Sen. Bernie Sanders' revamped plan for winning the Democratic presidential nomination suffers from an inconsistency that could complicate the case he makes to party insiders and allied groups.
The Vermont independent laid out the admittedly difficult path he plans to follow for the remainder of the primary season in a National Press Club address on Sunday. In many ways, it was a more forceful iteration of a proposal his campaign had offered several weeks ago: By doing well in upcoming primaries, he will close the gap in pledged delegates with Hillary Clinton, so much so that neither of them will have the necessary numbers to win the nomination outright without the help of the so-called superdelegates. At that point, Sanders will encourage those superdelegates -- party insiders who also have a say in who becomes the nominee -- to back him on the basis that he would be the stronger candidate in the fall election.
On Sunday, Sanders was more explicit about his view of the role that superdelegates need to play, arguing that those from states in which he had already beaten Clinton handedly had an obligation to switch their support to him now.
"If I win a state with 70 percent of the votes, you know what? I think I'm entitled to those superdelegates," he said.
The word "entitled" is what complicates Sanders' case.
“If I win a state with 70 percent of the votes, you know what? I think I'm entitled to those superdelegates.”
At the same time he was arguing that superdelegates should reflect the will of the primary voters in their states, he continued to make the case that superdelegates did not need to reflect the will of the voters nationally. After the press conference was over, in fact, the Sanders campaign refused to agree that Clinton is "entitled" to a share of superdelegates proportional to her margin of victory nationally.
"I think we are saying that it is very important," Sanders' top strategist, Tad Devine, said of the overall primary results. "But I also think we have to take into consideration things beyond that."
Sanders' campaign has to make this argument. Right now, Clinton has commitments from an estimated 520 superdelegates to Sanders' 39. And even if superdelegates were obligated to back candidates at the convention based on the results in their states, he'd likely lose since Clinton will have won more states. (Neither candidate will likely win the nomination without the help of superdelegates.)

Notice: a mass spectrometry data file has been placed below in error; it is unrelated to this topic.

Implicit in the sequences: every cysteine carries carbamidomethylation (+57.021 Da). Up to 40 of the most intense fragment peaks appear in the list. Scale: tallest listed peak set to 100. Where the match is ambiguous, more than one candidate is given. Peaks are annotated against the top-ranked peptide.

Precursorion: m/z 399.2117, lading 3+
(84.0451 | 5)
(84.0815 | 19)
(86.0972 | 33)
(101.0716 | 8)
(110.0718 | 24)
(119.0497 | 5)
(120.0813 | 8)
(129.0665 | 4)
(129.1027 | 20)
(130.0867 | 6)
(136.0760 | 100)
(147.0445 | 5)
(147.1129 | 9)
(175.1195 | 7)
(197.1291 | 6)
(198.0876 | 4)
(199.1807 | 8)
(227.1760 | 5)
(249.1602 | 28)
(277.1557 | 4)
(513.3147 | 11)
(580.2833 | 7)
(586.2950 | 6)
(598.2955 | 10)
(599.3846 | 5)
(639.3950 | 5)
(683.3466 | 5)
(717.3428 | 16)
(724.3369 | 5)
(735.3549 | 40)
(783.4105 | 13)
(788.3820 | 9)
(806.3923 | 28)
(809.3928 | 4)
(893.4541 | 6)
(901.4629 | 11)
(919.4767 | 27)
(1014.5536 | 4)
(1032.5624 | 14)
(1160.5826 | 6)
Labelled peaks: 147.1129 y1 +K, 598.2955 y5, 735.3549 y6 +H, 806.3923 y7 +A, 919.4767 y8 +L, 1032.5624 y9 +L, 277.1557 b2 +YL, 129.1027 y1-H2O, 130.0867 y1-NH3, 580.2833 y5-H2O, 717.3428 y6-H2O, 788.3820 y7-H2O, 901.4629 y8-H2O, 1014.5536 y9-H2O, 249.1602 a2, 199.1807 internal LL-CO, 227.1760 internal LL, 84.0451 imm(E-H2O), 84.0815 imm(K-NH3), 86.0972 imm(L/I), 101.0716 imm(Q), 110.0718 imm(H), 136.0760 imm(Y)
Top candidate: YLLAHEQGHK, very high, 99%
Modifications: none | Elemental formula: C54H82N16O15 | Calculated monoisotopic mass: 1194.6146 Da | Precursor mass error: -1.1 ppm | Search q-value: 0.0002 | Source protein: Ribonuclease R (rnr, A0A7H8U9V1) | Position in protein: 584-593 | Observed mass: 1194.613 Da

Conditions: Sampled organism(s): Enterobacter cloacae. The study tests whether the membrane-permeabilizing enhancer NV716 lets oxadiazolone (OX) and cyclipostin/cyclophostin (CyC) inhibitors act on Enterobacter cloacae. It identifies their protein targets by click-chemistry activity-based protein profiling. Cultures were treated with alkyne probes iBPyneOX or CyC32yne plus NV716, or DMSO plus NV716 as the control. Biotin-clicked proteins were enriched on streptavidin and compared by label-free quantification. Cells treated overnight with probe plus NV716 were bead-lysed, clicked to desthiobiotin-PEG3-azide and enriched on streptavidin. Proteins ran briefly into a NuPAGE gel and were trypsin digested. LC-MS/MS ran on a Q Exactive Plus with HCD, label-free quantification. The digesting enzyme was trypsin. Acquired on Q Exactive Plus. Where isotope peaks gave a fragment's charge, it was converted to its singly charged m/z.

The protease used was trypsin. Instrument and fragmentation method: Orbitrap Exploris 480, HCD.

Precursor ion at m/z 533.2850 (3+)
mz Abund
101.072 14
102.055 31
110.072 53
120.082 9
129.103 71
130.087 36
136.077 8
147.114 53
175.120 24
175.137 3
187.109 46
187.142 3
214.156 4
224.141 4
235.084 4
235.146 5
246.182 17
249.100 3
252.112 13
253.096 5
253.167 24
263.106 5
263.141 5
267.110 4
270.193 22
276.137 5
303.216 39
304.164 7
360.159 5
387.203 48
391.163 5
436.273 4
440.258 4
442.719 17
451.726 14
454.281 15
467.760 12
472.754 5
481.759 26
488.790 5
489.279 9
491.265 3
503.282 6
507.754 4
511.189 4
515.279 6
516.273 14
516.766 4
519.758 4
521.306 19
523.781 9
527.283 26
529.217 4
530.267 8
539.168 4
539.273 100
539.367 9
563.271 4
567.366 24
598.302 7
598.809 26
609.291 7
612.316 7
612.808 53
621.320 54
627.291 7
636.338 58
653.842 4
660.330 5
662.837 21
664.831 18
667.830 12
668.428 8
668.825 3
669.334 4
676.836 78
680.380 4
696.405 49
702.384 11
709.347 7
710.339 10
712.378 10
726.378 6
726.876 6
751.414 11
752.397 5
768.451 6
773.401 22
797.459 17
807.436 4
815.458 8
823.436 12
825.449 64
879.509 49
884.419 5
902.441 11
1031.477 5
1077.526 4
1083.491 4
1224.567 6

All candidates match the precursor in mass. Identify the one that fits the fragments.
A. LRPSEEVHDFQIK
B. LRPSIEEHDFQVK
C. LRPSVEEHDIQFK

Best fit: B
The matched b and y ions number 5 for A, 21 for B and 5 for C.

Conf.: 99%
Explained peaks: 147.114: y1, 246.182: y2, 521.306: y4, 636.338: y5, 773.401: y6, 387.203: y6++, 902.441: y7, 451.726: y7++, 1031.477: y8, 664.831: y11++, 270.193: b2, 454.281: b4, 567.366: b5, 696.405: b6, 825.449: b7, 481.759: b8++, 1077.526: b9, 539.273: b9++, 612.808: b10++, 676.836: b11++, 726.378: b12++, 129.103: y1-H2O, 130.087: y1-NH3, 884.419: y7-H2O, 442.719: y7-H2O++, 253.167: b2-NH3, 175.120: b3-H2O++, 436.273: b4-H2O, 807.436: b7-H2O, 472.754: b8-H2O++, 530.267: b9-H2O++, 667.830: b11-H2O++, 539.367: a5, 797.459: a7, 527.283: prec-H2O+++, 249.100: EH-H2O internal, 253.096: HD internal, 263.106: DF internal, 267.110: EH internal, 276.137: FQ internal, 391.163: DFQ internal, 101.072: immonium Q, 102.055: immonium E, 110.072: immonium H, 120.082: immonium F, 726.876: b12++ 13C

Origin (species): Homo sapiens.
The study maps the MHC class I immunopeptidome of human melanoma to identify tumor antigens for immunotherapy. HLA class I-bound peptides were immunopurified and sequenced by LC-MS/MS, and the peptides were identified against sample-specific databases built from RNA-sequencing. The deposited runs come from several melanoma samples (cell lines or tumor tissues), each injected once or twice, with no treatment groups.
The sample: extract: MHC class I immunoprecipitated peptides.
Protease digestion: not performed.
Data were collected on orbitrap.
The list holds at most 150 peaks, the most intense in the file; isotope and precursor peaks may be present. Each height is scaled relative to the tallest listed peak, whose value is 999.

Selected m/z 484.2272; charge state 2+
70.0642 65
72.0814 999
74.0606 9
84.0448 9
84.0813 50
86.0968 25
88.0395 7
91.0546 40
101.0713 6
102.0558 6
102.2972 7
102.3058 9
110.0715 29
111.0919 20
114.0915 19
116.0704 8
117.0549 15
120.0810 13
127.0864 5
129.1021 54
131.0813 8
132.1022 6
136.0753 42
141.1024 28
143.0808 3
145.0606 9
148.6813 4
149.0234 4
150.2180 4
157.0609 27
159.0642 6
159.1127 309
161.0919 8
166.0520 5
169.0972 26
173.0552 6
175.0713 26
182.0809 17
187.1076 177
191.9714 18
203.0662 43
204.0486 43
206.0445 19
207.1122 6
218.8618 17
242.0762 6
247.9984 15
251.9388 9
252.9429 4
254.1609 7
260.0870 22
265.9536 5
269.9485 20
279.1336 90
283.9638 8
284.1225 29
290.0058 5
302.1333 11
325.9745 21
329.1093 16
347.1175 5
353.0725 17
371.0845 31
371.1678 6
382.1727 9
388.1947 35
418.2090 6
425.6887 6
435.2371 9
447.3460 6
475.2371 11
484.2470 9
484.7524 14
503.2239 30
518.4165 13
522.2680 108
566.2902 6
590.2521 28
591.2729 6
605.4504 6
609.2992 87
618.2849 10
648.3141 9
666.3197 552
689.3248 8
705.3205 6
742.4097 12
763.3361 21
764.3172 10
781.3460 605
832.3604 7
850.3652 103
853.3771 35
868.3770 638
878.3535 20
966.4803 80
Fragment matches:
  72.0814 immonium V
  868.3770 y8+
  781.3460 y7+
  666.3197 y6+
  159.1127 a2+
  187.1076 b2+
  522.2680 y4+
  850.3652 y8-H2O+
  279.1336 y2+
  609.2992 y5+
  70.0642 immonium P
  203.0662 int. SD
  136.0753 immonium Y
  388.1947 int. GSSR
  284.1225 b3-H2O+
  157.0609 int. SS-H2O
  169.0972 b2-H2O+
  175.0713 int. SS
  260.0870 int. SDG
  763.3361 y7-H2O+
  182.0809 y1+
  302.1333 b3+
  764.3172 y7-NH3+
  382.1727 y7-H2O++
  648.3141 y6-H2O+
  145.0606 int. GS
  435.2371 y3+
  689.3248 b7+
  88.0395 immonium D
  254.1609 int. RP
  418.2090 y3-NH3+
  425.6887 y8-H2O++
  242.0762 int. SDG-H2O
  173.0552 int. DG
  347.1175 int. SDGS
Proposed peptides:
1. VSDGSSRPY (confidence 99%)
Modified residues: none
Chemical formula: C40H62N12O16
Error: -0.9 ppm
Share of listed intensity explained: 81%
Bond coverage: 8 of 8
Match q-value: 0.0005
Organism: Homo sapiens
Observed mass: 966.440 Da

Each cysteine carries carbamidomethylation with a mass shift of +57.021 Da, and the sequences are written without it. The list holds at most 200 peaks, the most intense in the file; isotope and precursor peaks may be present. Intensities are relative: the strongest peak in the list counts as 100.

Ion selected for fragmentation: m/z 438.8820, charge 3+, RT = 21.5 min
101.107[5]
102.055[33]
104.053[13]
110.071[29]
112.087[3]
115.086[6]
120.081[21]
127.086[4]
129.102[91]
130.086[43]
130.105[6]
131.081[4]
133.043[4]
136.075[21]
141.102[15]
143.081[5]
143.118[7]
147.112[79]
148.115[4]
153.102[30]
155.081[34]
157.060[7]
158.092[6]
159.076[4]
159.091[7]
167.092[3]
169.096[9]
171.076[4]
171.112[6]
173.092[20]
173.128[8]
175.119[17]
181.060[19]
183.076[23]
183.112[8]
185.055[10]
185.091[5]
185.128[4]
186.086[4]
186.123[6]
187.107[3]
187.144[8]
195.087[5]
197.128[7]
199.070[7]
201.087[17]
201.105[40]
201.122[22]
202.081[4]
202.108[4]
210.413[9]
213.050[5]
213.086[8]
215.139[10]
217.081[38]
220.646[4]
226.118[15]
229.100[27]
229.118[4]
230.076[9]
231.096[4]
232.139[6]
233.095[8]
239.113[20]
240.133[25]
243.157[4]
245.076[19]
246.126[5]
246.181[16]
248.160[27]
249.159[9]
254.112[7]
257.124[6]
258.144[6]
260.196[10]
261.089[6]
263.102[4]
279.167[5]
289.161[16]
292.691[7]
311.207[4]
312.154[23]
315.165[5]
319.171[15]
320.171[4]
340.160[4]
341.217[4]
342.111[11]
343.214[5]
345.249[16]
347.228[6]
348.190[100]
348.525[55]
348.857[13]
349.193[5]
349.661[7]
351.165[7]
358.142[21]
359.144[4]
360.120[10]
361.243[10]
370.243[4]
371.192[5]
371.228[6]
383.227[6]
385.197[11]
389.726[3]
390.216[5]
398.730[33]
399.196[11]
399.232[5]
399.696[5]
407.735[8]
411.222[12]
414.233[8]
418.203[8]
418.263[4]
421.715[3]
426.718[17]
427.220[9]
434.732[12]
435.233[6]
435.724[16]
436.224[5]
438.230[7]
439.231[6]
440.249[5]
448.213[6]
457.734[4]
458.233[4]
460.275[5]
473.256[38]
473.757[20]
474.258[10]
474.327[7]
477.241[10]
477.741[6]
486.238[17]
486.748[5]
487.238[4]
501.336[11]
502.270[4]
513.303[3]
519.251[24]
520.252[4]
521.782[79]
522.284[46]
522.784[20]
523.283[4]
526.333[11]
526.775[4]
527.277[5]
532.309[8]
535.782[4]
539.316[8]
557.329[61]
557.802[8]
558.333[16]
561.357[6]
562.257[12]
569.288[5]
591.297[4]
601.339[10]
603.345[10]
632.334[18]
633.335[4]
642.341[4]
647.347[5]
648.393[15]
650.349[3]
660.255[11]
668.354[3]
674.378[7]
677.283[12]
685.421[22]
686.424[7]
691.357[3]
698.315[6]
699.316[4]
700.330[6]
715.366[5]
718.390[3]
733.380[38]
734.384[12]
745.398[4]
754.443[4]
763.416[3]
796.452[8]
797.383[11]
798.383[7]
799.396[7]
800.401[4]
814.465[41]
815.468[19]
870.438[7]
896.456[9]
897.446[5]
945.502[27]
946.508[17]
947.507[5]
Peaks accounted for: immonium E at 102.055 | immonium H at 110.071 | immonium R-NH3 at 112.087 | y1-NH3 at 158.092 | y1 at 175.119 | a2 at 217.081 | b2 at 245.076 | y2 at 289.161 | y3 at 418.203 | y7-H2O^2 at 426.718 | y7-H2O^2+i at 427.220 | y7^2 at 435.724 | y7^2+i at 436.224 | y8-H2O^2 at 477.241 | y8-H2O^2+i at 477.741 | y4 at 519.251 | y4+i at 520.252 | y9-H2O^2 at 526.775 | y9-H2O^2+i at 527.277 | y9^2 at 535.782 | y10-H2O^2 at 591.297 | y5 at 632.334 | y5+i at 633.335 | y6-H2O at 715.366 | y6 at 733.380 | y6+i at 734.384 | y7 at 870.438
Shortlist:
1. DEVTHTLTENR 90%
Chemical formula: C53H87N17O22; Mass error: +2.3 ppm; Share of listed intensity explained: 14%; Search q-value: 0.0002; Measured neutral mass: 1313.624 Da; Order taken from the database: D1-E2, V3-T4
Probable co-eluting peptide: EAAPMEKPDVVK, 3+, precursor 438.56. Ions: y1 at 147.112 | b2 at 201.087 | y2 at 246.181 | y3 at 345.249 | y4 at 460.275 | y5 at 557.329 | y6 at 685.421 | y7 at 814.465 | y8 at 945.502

But even prior to Sanders' address, there was evidence that some of his boosters felt uncomfortable with the superdelegate strategy. Moveon.org, for example, continues to stand by its preference that the superdelegates reflect the will of the voters nationally.
Devine, in a brief press gaggle, rejected the notion that the senator was essentially applying two standards for superdelegates: democratically distributed in states where candidates scored big wins (the threshold for a big win wasn't stated), but not democratically distributed when all the voting is done.
First, Devine made the case that the popular vote in the nominating process was a faulty metric, owing to the different formats (primaries or caucuses) and rules (open or closed primaries) from state to state.
"When you say I've won X number of popular votes and your opponent has done stunningly well in contests which are different in nature than the ones where you racked up the popular vote advantage, I would submit that that's somewhat less than a completely objective standard," said Devine. "That number as a barometer of measuring support is weighted to one side and not the other. It is not a fair thing. And we should take that into consideration."
On this front, Devine noted that some of the caucuses still hadn't posted their final vote tallies, making it truly impossible to know just how big a popular vote lead Sanders had to overcome.
“Let's suppose that in the next six weeks, Bernie Sanders goes on a tear like he has gone on before. ... Should we then say the only benchmark is who has got more pledged delegates?”
But in terms of pledged delegates, the race is not as muddled. Clinton currently has 1,645 of those to Sanders' 1,318. The senator would have to win roughly 65 percent of the remaining vote just to catch up with her by the final contest.
No one on the Sanders campaign is pollyannaish about the size of that task. They aren't fully ruling out a victory, but optimistically they believe he can be just "dozens" of pledged delegates short of Clinton when all the voting is done.
Here, again, the case to the superdelegates relies on some crafty salesmanship. Having previously argued that these officials need to reflect the results of their states, the Sanders campaign would, on the eve of the convention, make the case that the momentum and trajectory of the race should be overriding considerations.
"Let's suppose that in the next six weeks, Bernie Sanders goes on a tear like he has gone on before. And let's suppose in the 10 states and the four other contests that are out there, he wins the vast majority of them -- he wins California by a huge margin, he racks up an impressive set of victories," said Devine. "Should we then say the only benchmark is who has got more pledged delegates? Shouldn't those superdelegates take into consideration a totality of the circumstances?"
Asked if he believed that later contests were more important than earlier ones, Devine didn't flinch.
"I think they are," he said, "You know why? Because they are closer to November, that's why, you know. And what happened a year ago is not as important as what's going to happen in June of this year."